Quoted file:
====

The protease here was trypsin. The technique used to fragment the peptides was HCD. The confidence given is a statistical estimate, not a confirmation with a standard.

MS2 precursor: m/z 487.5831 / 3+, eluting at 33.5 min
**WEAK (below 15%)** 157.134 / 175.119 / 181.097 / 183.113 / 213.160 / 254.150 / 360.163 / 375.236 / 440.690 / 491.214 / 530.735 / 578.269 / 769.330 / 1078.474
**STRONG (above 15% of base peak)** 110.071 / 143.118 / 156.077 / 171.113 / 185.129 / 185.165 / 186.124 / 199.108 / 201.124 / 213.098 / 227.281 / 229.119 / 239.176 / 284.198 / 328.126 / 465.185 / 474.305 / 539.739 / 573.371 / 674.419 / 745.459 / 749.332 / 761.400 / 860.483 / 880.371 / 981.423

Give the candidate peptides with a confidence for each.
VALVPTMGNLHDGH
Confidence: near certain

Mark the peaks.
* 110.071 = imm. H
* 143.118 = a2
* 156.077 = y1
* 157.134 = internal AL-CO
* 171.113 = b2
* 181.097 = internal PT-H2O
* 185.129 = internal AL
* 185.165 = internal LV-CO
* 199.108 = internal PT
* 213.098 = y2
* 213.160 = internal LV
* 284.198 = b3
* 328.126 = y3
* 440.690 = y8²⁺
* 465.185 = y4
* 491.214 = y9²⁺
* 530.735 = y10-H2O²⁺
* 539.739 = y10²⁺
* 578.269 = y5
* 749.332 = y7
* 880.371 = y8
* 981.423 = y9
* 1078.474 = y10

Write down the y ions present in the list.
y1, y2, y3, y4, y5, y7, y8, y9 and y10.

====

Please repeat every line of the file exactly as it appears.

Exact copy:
The protease here was trypsin. The technique used to fragment the peptides was HCD. The confidence given is a statistical estimate, not a confirmation with a standard.

MS2 precursor: m/z 487.5831 / 3+, eluting at 33.5 min
**WEAK (below 15%)** 157.134 / 175.119 / 181.097 / 183.113 / 213.160 / 254.150 / 360.163 / 375.236 / 440.690 / 491.214 / 530.735 / 578.269 / 769.330 / 1078.474
**STRONG (above 15% of base peak)** 110.071 / 143.118 / 156.077 / 171.113 / 185.129 / 185.165 / 186.124 / 199.108 / 201.124 / 213.098 / 227.281 / 229.119 / 239.176 / 284.198 / 328.126 / 465.185 / 474.305 / 539.739 / 573.371 / 674.419 / 745.459 / 749.332 / 761.400 / 860.483 / 880.371 / 981.423

Give the candidate peptides with a confidence for each.
VALVPTMGNLHDGH
Confidence: near certain

Mark the peaks.
* 110.071 = imm. H
* 143.118 = a2
* 156.077 = y1
* 157.134 = internal AL-CO
* 171.113 = b2
* 181.097 = internal PT-H2O
* 185.129 = internal AL
* 185.165 = internal LV-CO
* 199.108 = internal PT
* 213.098 = y2
* 213.160 = internal LV
* 284.198 = b3
* 328.126 = y3
* 440.690 = y8²⁺
* 465.185 = y4
* 491.214 = y9²⁺
* 530.735 = y10-H2O²⁺
* 539.739 = y10²⁺
* 578.269 = y5
* 749.332 = y7
* 880.371 = y8
* 981.423 = y9
* 1078.474 = y10

Write down the y ions present in the list.
y1, y2, y3, y4, y5, y7, y8, y9 and y10.